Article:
For decades it has been discussed the fragility of human life. That is directly related to the environmental changes and the human population interaction in their daily lives, generating interdependencies between the ecosystem and individuals in ecotones1. In this context, zoonotic diseases could be generated, emerging, or reemerging2,3, as has been the case of the Severe acute respiratory syndrome coronavirus 2 (SARS-CoV-2)4. Multiple pathogens and associated diseases may originate from animals and quickly be transmitted to humans, especially in rural areas, causing significant damage and burden 5. Multiple sociocultural factors also may interplay.

Among the known zoonotic diseases, coronaviruses are included 6. The viruses included in the Orthocoronavirinae subfamily, have appeared at different times in the 21st century 7. They originated in China and Saudi Arabia: the SARS-CoV, in late 2002, the Middle East Respiratory Syndrome (MERS-CoV) in 2012, and the SARS-CoV-2, causing the Coronavirus Disease 2019 (COVID-19), in 2020. These viruses are constantly evolving, and their primary carrier or natural host is the bat 8.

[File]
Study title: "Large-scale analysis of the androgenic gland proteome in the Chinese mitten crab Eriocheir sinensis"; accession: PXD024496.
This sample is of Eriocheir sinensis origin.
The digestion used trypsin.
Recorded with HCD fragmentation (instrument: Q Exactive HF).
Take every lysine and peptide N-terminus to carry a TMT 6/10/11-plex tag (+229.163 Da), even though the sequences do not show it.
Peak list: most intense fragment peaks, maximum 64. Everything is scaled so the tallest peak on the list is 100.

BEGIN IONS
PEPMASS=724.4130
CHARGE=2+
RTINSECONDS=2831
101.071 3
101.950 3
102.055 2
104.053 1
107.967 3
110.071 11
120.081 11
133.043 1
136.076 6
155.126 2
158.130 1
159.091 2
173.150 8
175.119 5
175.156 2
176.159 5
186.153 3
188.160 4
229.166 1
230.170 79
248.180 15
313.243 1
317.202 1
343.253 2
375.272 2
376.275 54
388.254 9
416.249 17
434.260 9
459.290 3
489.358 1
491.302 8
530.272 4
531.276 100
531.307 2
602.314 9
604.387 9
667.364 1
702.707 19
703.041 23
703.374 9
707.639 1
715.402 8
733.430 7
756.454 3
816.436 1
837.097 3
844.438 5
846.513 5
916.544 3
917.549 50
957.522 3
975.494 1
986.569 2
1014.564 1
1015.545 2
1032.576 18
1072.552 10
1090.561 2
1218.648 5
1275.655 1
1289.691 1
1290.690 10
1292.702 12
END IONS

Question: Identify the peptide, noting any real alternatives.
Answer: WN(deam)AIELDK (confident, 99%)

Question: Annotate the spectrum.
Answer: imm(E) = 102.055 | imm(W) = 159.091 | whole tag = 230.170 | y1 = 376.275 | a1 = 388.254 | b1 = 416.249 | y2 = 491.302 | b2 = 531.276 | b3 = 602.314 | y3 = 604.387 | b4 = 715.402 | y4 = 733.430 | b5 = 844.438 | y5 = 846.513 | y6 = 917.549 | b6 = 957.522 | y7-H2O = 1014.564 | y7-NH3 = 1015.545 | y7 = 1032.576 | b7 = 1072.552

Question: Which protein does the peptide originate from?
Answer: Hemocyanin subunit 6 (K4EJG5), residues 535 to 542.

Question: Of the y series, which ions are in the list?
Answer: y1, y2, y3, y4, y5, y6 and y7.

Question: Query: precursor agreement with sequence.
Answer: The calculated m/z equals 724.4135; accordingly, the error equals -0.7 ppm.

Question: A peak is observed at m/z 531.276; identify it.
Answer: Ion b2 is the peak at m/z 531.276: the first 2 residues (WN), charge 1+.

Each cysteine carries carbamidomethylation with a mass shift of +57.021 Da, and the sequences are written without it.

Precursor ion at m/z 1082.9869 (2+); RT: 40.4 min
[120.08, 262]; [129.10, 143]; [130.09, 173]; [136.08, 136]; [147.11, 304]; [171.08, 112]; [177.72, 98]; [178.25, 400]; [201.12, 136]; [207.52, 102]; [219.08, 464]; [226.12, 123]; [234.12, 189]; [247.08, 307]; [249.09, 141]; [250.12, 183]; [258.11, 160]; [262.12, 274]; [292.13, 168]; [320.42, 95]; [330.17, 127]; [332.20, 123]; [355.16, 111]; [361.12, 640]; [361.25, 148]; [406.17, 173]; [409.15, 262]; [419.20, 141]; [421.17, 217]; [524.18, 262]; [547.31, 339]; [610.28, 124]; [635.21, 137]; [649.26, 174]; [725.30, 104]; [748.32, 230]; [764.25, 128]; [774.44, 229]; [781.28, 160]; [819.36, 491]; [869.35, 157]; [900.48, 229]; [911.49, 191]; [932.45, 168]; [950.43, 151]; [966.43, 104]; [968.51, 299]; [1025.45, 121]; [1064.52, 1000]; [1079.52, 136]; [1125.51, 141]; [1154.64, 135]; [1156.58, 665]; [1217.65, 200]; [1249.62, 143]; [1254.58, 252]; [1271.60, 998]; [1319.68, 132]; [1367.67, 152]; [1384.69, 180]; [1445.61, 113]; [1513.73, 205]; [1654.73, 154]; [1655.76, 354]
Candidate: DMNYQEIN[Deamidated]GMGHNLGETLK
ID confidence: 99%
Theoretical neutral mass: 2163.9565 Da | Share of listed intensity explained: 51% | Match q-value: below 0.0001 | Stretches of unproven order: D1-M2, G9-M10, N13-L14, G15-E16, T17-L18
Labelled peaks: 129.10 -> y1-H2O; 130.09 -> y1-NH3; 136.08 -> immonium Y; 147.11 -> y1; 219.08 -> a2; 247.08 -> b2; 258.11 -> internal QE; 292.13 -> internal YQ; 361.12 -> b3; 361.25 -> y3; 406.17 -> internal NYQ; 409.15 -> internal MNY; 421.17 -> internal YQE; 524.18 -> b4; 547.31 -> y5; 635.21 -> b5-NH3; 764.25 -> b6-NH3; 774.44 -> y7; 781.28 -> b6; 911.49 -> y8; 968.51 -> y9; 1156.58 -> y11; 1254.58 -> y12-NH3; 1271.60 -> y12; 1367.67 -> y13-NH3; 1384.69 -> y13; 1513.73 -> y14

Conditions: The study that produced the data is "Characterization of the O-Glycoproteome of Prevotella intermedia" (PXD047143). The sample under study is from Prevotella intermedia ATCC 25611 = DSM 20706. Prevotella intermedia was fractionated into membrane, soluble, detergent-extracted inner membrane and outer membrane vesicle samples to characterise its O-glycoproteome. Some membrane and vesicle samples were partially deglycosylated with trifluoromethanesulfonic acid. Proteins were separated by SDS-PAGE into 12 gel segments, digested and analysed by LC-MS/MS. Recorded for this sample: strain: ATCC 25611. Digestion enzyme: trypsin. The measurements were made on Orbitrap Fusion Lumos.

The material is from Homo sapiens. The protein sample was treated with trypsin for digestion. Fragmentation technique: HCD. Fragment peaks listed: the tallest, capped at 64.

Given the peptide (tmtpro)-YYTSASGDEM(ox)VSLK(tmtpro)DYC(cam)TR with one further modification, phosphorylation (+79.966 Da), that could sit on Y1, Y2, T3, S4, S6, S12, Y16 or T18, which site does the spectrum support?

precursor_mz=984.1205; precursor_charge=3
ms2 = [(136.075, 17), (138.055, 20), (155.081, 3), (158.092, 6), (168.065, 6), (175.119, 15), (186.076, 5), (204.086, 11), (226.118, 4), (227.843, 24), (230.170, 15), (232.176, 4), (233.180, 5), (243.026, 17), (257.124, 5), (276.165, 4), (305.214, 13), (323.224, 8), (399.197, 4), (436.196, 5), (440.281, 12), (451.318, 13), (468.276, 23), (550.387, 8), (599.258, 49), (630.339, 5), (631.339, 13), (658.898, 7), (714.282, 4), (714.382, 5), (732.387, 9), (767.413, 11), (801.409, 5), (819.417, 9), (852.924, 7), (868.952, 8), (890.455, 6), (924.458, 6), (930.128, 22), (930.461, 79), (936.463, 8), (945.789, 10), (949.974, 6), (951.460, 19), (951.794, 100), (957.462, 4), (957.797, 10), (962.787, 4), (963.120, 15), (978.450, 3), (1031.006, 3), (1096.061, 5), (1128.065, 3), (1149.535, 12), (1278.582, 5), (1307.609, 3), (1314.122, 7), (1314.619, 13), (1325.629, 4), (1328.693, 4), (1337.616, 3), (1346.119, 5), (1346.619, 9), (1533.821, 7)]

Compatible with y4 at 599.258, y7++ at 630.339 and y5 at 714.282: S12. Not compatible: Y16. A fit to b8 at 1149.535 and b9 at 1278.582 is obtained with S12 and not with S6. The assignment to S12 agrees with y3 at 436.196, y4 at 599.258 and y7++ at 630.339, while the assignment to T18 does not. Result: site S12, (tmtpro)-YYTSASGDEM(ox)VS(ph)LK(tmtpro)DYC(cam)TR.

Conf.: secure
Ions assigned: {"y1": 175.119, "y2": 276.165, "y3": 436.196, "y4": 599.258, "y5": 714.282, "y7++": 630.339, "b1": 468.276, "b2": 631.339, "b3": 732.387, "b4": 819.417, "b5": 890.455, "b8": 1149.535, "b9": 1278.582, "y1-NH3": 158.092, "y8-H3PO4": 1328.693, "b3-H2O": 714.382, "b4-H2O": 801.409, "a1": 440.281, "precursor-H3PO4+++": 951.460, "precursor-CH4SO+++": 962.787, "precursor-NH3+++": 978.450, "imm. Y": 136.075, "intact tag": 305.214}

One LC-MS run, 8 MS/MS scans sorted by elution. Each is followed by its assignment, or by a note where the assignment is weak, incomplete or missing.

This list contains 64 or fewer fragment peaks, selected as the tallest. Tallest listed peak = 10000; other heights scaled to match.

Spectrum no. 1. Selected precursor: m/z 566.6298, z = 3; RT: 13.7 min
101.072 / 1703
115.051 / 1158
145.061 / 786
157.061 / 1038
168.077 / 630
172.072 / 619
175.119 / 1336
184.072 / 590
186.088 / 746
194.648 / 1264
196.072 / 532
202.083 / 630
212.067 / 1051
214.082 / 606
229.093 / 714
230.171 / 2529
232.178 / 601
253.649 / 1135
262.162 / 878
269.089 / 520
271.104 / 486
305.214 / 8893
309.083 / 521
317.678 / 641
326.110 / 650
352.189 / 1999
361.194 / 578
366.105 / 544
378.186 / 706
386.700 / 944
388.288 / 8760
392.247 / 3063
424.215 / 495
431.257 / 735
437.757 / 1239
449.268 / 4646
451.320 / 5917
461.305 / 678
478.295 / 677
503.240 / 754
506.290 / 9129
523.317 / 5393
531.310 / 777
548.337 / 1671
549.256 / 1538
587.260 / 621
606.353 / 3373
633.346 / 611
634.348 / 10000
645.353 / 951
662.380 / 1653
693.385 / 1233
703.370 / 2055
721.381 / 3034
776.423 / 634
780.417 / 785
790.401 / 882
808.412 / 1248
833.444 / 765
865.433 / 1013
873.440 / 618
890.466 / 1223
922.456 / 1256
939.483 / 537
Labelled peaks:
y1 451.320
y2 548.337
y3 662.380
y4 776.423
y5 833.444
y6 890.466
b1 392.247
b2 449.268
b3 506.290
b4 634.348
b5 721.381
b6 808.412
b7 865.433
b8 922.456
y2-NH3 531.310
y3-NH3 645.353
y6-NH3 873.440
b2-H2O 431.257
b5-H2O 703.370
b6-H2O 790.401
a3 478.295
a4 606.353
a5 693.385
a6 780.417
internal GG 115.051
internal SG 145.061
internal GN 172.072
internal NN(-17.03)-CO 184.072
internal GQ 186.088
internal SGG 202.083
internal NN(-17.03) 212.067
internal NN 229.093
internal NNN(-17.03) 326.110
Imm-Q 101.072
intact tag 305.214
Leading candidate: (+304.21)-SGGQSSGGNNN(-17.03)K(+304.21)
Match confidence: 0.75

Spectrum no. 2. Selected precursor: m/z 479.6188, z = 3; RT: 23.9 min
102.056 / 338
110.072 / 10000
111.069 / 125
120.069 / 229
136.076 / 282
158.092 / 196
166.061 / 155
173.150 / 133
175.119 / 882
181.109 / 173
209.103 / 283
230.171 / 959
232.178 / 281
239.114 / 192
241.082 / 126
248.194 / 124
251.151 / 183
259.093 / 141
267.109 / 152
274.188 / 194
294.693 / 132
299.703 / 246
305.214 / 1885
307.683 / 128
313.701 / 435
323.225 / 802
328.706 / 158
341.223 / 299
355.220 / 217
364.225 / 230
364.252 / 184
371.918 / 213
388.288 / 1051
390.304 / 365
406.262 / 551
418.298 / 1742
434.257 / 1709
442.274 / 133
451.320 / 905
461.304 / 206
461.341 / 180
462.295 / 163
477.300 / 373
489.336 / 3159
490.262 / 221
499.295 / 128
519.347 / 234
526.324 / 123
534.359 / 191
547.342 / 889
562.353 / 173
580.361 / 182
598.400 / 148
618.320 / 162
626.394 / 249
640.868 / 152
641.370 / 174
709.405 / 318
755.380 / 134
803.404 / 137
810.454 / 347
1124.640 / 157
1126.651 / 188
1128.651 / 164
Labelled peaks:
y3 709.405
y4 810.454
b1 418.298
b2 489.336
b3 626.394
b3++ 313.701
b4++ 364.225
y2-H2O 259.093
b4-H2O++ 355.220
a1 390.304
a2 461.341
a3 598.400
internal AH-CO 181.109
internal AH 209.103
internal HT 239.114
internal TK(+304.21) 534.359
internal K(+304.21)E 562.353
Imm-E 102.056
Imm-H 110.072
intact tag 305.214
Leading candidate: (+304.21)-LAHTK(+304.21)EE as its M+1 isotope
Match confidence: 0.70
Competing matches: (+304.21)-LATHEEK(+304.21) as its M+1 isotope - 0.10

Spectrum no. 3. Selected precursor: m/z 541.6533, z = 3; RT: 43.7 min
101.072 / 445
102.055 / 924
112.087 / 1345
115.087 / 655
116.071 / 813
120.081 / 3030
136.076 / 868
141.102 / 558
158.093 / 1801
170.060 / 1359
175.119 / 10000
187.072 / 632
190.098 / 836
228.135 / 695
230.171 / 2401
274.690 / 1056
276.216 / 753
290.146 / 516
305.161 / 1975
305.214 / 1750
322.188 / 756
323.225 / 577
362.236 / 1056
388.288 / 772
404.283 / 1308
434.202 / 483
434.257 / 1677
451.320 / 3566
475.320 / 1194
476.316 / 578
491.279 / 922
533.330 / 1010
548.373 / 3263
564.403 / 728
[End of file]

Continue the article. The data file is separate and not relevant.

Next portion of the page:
In late 2019, the emergence of the SARS-COV-2 occurred in China 9, but probably was circulating in wildlife for months or years. It is suspected to SARS-CoV-2 has originated from bats in the wildlife areas that provide of wild animals to the wet markets of Wuhan. Wild species found there included birds, snakes, groundhogs, shellfishes, among others. The commerce and the interaction with their fluids, such as blood and secretions, dead bodies, facilitated the spread of these viruses to humans, later globally distributed by international air travel, crossing borders and affecting the daily life of the communities, as well as also pressing genomic divergence in the interaction with humans in multiple continents 10 (Fig. 1). That led to a pandemic, declared by the World Health Organization, that up to April 28, 2020, have caused over 3.1 million cases worldwide, with multiple implications.

Fig. 1. Bat interactions, selected associated diseases, and the potential spillover to humans in the context of anthropogenic landscape changes and other related environmental and social factors